Pictured from left: Christa Lilly, PhD; Shelia Price, DDS, EdD; Linda Nield, MD; and Manuel Vallejo, MD, DMD
A web-based learning event, which stems from a collaboration between the West Virginia University Schools of Medicine and Dentistry, is helping medical and dental students better understand health disparities in diverse patient populations.
Incoming medical and dental students complete an online assignment based upon real patient scenarios which address religion, sexual preference, socio-economic status, race, culture, and military veteran status. Pre- and post-questionnaires show that dental and medical students had a significant increase in their awareness of health disparities.
“This is part of our diversity, inclusion and health disparities thread. We have nearly 100 learning events woven throughout the four-year MD curriculum,” said Dr. Linda Nield, MD. “The ultimate goal is that when students graduate from WVU, they will be able to optimally care for any patient they encounter.”
Nield said before 2017, the assignment entailed in-person panels featuring individuals from different cultures. But due to scheduling conflicts between the Schools of Medicine and Dentistry, the program coordinators decided to create an online program to better accommodate schedules. Since then, the incoming classes receive the learning event June 1 and are given a few months to read through the articles and complete the cases.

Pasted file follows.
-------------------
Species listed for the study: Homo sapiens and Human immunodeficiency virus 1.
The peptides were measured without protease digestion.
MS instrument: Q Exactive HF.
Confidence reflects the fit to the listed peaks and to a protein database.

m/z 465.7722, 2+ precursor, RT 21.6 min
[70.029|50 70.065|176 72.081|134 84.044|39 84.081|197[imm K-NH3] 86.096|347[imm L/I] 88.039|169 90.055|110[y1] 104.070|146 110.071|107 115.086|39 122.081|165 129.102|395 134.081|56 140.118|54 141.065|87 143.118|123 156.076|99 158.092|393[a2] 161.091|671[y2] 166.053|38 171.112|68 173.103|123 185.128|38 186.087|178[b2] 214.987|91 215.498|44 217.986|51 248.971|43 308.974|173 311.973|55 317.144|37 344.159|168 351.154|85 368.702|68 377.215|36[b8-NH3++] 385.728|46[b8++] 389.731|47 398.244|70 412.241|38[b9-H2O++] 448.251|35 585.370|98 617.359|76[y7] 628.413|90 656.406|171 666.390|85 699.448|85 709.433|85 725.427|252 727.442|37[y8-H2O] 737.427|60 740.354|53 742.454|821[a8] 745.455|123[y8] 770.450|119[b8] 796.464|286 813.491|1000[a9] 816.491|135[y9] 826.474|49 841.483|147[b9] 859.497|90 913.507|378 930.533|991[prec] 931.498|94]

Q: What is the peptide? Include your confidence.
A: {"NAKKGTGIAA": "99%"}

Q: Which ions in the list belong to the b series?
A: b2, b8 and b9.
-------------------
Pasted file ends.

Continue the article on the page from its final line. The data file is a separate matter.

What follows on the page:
“This is a really nice collaboration,” said. Dr. Manuel Vallejo, MD, DMD. “The major benefit I see is increased awareness. Overall health care is much better if you have diverse people with diversity awareness. If we’re aware of issues and problems, it can lead to better health care for our patients.”
Their efforts were recently published in an article, “Raising Awareness about Health Disparities with a Medical and Dental School Web-Based Collaboration,” in the West Virginia Medical Journal. In addition to Nield and Vallejo, authors include Dr. Shelia Price, DDS, EdD, and Dr. Christa Lilly, PhD.
Student feedback has been very positive so far, Nield said. One student asked if they could share articles used in the learning event with a friend in another medical school; another student said they were proud to be accepted at a school that cares about these issues.
“The first step of fixing anything is knowing what the problems are,” Nield said. “We’re trying to keep their compassion at the highest level, and threading these topics through the curriculum keeps that alive. This pre-matriculation event really highlights how important this is.”